College students go on drinking until they attain a certain level of drunkenness, after which they adjust the pace of their drinking by sipping as opposite to gulping in the beginning, a study has found.
Young people decide whether they’ve had enough to drink the same way the cruise control on a car “decides” whether to accelerate or hit the brakes, the researchers explained in the study that aims to analyse drinking behaviour the way engineers might analyse a mechanical system.
“The way the students made decisions about drinking actually resembled the single most common feedback controller that’s used in engineering,” said Kevin Passino, engineer at the Ohio State University.
“It’s called a proportional-derivative controller, and it measures how far a system has moved from a particular set point and adjusts accordingly. It’s the same as cruise control on a car,” Passino added.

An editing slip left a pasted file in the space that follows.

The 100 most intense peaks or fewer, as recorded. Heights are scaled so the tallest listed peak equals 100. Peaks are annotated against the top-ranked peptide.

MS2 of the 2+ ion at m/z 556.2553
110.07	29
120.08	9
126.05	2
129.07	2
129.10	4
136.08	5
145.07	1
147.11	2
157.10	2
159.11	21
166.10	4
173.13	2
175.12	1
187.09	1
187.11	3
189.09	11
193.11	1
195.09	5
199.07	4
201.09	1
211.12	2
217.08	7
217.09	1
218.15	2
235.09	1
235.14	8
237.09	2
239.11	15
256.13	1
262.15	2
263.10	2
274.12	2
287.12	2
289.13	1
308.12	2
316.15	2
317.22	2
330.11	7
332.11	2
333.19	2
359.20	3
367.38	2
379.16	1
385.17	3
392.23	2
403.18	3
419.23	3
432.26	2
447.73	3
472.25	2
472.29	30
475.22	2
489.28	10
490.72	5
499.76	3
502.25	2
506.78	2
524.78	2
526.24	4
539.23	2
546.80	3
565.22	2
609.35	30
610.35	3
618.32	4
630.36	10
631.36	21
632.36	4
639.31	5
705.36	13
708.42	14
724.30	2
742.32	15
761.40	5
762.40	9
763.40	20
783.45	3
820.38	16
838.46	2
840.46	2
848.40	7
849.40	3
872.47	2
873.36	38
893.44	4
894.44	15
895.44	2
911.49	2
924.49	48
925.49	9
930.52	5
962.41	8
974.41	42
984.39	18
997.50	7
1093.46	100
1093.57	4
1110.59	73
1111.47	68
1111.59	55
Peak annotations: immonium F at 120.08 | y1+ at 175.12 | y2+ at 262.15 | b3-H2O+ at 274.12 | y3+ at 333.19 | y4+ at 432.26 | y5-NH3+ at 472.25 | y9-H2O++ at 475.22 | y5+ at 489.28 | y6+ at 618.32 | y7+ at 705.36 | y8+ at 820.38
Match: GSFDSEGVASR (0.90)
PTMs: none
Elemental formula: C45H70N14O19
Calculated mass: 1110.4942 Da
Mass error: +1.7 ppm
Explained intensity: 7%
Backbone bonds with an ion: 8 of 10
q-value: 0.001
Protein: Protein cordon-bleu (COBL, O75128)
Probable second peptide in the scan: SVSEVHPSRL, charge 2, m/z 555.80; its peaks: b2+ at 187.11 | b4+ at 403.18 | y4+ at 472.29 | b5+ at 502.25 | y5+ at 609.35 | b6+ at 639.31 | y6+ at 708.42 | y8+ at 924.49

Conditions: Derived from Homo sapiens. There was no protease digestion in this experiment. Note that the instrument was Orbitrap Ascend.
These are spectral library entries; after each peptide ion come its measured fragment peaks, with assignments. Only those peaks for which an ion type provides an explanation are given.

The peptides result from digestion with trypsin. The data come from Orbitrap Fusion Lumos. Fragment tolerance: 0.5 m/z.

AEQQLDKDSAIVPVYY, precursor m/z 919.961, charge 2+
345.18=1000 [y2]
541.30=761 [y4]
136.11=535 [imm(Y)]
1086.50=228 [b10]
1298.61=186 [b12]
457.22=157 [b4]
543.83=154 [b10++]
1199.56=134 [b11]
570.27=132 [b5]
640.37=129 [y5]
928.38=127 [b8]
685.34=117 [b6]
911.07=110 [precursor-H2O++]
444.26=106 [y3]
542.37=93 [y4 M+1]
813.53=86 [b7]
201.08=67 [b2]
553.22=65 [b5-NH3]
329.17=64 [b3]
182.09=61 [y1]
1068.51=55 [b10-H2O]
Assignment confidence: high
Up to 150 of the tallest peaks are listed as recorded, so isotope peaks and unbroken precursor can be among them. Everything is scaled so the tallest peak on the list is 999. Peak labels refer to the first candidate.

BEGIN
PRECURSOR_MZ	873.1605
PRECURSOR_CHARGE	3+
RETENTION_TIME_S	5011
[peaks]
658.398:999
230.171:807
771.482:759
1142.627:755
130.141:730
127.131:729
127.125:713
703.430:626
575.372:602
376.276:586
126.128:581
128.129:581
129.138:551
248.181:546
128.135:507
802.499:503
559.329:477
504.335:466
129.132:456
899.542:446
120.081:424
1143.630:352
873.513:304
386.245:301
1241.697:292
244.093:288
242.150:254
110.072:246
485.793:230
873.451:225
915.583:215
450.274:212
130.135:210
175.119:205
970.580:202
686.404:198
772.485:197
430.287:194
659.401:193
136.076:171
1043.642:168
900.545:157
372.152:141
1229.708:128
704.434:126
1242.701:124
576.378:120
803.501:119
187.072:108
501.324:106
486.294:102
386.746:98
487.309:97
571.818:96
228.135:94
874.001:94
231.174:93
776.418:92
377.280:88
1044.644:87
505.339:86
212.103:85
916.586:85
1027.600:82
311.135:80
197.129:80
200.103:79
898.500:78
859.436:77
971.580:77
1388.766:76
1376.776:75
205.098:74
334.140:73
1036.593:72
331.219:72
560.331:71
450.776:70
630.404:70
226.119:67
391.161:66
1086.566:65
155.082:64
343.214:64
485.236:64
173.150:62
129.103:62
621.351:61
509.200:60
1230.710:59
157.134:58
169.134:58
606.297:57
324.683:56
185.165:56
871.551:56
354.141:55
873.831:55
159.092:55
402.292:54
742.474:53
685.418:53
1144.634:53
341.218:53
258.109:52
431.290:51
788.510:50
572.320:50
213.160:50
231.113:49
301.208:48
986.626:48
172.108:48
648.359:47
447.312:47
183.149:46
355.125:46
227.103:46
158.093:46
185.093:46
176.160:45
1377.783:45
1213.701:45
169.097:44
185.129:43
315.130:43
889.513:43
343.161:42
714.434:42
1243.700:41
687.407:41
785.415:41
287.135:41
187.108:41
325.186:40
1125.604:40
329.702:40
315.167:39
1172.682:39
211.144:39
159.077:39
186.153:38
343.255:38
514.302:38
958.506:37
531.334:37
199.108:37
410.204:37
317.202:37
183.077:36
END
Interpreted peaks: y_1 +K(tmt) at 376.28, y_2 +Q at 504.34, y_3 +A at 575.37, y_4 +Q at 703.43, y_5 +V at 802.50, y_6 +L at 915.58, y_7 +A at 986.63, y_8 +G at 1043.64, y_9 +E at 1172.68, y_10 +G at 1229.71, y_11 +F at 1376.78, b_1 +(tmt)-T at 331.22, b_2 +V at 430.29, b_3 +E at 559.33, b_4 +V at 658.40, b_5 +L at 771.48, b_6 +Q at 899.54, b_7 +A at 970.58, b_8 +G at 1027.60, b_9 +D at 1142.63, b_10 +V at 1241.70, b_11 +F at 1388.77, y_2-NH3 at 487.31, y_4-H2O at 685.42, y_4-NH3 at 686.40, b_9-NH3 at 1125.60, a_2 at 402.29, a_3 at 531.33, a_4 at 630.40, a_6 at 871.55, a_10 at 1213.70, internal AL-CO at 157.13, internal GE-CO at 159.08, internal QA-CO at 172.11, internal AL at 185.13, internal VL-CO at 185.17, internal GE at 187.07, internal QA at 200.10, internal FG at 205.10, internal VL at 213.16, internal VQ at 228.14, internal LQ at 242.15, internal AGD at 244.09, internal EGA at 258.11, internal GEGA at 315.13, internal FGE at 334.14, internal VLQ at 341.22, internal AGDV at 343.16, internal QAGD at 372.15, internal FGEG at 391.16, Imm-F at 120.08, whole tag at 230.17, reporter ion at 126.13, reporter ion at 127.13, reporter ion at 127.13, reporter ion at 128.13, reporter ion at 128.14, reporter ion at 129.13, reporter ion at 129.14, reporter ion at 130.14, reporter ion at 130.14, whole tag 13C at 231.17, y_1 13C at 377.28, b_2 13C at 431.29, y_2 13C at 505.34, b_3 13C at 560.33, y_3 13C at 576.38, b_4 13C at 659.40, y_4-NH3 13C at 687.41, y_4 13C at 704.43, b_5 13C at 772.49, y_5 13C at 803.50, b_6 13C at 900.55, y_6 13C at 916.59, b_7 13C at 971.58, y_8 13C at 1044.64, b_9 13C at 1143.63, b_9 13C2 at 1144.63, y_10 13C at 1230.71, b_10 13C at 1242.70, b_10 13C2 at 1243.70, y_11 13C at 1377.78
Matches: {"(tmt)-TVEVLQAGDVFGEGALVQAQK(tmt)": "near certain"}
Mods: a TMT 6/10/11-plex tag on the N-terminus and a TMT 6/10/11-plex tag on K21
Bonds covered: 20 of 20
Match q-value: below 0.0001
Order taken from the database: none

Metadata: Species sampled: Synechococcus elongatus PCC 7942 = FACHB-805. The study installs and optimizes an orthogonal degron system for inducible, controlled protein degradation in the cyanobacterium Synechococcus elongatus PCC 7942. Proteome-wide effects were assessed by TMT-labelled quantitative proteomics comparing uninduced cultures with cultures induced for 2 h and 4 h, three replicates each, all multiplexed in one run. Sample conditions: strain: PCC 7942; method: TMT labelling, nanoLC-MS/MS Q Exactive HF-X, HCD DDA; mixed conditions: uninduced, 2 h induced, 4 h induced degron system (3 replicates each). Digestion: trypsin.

The study revealed that after attaining a level of drunkenness youngsters may also switch to a non-alcoholic beverage at different times throughout the night to maintain the initial level of drunkenness.
Analysing the high-risk drinking behaviour among college students via engineering methods might reveal relationships among complex factors that would otherwise remain hidden, said John Clapp, professor at Ohio State.
“We’re looking for the best points to intervene strategically, so that we can aid a person in their decision-making and potentially derail problematic behaviors,” Clapp said.
A team of social workers and engineers at the university used mathematical models to help explain the factors that drive alcohol consumption.
They performed portable alcohol breath tests, and over several studies, they accumulated data of blood alcohol content (BAC) a percentage measure of alcohol in the blood on nearly 1,500 students.
At the start of the evening, the researchers quizzed the students about how drunk they intended to get, and then they tested the students’ BAC several times over the following hours.
The data showed that students who reported wanting to feel “buzzed” adjusted their consumption to maintain a BAC around 0.05, while those who said they planned to get “very drunk” averaged around 0.1.
The results appear in the journal IEEE Transactions on Cybernetics.